A Traditional Favorite Returns
A doubly delicious dessert at holiday time can be a hearty bread pudding made from sweet panettone.
(NAPSI)—With the holiday season, a favorite treat is returning—panettone.
Enjoyed for centuries as a holiday staple in Italy, panettone—a moist, sweet specialty cake—has recently become widely available in the United States.
With its subtle sweetness and light texture, panettone is more versatile than traditional cakes. It can be enjoyed on its own or topped with ice cream or powdered sugar. It also pairs well with dessert wines or champagne for an after-dinner treat, or coffee or hot chocolate in the morning.
The Story of Panettone
While there are various versions of the origin of panettone, all of them take place in northern Italy, near Milan. One story centers around a baker’s helper named Toni, who accidentally knocked raisins into a bowl of bread dough and then tried to remedy the situation by adding more dried fruit, sugar, butter and eggs. He baked it and gave it to his employer, who hailed the new creation and named it “pane di Toni” (Toni’s bread, in Italian). In another legend, Toni the baker is deeply in love and concocts the recipe to win the respect of his beloved’s father. In reality, the recipe developed from the Romans, who made a bread enriched with fruit similar to panettone.
In addition to being served to friends and family throughout the holiday season, panettone also makes a great hostess gift—a creative alternative to flowers or wine.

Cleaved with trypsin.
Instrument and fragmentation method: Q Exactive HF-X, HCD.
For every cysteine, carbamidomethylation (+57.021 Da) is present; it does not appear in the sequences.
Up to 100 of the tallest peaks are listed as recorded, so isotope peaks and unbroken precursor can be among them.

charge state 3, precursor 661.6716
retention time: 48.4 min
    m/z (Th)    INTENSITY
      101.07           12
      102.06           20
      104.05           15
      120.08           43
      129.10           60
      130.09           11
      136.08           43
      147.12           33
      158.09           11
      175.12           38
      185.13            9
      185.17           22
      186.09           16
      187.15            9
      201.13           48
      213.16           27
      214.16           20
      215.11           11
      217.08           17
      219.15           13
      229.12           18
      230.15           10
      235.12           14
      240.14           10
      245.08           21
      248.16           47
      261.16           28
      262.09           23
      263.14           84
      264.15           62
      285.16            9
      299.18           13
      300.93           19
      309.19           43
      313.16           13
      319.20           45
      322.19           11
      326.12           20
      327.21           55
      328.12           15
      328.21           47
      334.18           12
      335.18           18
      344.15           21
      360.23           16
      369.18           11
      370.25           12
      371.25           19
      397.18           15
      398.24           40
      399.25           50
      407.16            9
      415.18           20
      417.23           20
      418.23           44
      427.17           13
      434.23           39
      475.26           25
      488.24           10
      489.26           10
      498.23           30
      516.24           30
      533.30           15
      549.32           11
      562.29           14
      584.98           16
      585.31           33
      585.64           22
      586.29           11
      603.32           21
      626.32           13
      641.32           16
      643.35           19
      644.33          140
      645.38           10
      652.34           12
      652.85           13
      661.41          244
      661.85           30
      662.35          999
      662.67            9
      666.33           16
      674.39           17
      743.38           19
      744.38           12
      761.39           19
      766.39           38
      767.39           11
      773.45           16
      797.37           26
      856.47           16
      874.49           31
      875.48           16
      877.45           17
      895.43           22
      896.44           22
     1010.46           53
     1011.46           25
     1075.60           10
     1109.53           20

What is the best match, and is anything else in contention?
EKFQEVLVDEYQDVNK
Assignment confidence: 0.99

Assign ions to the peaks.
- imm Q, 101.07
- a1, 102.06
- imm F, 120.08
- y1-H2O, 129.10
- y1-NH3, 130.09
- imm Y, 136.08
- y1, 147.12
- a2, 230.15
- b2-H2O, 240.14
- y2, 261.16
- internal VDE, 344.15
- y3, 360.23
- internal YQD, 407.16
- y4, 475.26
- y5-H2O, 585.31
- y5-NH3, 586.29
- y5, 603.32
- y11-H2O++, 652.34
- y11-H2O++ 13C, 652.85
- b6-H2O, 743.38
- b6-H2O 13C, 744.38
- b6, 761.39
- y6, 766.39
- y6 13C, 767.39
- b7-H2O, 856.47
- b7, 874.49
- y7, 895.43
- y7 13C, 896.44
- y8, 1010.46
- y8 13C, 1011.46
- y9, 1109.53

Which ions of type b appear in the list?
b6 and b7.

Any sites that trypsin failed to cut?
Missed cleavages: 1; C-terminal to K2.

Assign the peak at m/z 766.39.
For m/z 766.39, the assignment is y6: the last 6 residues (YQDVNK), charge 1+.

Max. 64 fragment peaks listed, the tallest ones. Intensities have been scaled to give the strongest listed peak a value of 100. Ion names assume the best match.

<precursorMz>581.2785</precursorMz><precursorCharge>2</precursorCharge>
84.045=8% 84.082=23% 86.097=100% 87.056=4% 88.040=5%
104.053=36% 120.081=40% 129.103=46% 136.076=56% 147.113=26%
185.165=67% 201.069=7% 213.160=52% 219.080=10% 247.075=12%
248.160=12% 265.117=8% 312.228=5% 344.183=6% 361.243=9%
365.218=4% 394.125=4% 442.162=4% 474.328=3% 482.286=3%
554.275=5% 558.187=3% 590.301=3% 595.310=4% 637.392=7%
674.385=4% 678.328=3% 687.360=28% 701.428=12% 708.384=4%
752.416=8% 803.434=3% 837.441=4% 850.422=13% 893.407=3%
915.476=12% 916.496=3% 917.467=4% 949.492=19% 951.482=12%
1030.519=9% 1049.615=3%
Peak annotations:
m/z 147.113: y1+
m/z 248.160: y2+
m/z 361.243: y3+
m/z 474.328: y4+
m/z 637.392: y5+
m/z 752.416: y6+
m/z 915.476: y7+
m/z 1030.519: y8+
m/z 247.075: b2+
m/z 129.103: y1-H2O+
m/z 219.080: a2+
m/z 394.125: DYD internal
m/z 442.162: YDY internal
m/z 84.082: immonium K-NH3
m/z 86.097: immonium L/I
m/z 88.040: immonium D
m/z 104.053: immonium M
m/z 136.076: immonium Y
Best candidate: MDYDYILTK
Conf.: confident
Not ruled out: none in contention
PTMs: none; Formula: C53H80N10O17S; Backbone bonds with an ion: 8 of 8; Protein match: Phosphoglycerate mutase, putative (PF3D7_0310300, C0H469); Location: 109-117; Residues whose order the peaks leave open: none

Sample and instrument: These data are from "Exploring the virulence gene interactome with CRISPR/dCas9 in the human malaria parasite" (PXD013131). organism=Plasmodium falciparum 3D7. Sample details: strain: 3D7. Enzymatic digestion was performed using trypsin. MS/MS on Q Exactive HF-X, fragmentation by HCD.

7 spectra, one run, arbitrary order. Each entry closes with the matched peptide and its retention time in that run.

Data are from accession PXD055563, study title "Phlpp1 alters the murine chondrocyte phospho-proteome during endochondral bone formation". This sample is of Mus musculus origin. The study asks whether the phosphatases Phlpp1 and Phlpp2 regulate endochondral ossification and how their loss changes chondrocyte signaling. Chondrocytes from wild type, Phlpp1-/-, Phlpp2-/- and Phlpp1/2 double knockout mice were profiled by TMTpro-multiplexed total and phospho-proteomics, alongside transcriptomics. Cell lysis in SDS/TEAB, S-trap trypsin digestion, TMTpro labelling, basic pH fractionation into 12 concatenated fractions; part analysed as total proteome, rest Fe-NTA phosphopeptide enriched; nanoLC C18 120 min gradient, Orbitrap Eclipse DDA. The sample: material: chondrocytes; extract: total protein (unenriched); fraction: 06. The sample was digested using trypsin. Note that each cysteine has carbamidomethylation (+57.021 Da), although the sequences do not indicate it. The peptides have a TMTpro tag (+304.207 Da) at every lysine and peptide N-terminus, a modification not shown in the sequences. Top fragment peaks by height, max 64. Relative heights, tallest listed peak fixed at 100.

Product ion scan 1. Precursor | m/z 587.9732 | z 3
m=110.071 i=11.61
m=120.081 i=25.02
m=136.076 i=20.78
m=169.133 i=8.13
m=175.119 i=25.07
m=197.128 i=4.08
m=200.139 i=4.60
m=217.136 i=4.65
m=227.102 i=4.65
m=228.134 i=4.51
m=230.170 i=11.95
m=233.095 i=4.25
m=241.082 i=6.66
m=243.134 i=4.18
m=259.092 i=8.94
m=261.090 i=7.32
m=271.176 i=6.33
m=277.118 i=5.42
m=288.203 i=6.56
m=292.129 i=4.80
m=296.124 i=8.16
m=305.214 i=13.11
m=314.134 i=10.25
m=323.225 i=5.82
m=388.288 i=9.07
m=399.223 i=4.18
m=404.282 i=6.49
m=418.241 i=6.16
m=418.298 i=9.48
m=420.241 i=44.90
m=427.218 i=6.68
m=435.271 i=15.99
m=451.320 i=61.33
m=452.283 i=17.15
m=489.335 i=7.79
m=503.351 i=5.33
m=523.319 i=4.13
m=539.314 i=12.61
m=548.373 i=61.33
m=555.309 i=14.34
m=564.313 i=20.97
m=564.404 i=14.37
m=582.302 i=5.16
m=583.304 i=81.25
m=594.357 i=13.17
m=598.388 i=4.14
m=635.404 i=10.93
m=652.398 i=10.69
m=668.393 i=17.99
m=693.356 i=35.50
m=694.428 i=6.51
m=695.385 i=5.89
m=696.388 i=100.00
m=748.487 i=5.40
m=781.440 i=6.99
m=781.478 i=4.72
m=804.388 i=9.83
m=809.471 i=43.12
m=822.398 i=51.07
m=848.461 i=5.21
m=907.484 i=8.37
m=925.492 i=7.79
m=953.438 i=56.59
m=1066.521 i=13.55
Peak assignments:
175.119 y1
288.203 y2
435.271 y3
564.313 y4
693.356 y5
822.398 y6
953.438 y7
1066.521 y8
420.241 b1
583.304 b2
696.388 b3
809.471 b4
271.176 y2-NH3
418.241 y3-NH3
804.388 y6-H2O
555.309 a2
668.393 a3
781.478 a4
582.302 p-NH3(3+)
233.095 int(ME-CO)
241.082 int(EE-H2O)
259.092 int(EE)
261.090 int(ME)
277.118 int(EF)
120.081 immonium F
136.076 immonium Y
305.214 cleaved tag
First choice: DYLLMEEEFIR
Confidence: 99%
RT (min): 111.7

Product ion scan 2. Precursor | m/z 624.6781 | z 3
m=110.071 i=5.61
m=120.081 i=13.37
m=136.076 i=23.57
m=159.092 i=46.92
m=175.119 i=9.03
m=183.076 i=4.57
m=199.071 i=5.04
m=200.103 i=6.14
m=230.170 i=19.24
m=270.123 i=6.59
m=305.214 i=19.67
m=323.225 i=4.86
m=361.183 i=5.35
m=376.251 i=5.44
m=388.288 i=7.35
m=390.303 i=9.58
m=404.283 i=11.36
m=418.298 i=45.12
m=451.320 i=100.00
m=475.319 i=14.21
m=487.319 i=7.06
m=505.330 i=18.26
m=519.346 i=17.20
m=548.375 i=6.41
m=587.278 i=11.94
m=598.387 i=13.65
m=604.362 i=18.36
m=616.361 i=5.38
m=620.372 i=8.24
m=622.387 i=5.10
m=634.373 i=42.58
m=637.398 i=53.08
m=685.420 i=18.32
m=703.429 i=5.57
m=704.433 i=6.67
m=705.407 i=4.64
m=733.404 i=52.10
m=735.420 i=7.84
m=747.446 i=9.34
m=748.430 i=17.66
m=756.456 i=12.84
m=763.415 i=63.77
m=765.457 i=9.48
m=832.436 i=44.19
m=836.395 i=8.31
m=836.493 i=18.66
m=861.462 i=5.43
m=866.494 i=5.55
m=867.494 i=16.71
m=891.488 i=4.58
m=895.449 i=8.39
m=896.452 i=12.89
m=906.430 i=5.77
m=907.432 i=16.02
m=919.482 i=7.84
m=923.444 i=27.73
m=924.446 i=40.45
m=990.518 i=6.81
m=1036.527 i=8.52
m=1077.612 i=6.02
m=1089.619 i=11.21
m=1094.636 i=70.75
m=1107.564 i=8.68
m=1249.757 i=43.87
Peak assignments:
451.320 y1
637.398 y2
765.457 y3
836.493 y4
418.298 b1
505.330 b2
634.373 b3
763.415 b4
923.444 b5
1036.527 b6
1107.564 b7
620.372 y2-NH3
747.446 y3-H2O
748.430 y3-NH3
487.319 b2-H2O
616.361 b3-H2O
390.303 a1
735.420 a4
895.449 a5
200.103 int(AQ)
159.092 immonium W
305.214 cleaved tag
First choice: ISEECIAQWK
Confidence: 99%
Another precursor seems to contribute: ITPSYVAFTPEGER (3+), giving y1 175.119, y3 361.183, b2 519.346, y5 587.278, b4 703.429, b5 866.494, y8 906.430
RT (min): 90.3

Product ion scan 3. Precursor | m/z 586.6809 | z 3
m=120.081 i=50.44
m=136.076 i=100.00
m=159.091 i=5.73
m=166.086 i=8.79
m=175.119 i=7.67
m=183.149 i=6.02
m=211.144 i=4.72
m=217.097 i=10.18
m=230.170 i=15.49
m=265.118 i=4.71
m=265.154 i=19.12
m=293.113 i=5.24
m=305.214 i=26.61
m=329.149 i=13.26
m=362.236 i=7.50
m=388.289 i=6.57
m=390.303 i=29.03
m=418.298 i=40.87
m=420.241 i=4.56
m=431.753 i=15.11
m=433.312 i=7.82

Panettone works well in recipes, as well—it makes delicious French toast, bread pudding and even stuffing.
Panettone Bread Pudding
6 oz. Bauducco Panettone, thinly sliced (about 8 slices)
2 cups whole milk
¾ cup sugar
1 cup heavy cream
¼ cup rum
¼ cup Marsala wine
2 tsp. grated orange zest
½ tsp. cinnamon
Preheat oven to 375 degrees. Butter a shallow 3-quart baking dish. Layer the panettone slices in the baking dish. In a medium saucepan over medium-low heat, combine the milk and sugar. Bring the mixture to a simmer, stirring to dissolve sugar. Remove from heat and add the heavy cream, rum and Marsala wine. In a bowl, beat together the eggs, orange zest and cinnamon. Slowly stir in the milk mixture. Pour the mixture over the panettone slices, pressing the panettone down to keep it submerged. Let stand 10 minutes. Place the baking dish in a larger roasting pan. Pour hot water around the baking dish to a depth of 1 inch. Bake for 30 minutes, or until a toothpick inserted midway into the pudding comes out clean and the top is golden. Cut into squares. Serve warm or chilled, sprinkled with confectioners’ sugar.
While this recipe can be fun to follow, making the panettone itself can be a painstaking process. In fact, each Bauducco Panettone takes approximately 52 hours to make from start to finish. Made from a special “mother yeast” that is kept alive throughout the year, the dough must be allowed to rise for hours in a special temperature and humidity-controlled fermentation room, a kind of “hothouse.” Throughout the process, bakers mix in flour, eggs, sugar and other ingredients, and repeatedly return the dough to the fermentation room to rise. Finally, the panettones are baked, allowed to cool and packaged to be sent to retailers.
Made in the authentic Italian fashion, this panettone incorporates the highest—quality ingredients, like Sun-Maid raisins and—in a new take on an old tradition—Hershey’s chocolate chips.
New this year is Bauducco Panettone Gran Natale, with almonds and a sugar glaze, that comes in a premium package for an especially impressive gift.
The company is the largest maker of panettone in the world, exporting to 80 countries.
For additional recipes and creative serving suggestions, visit www.bauducco.com.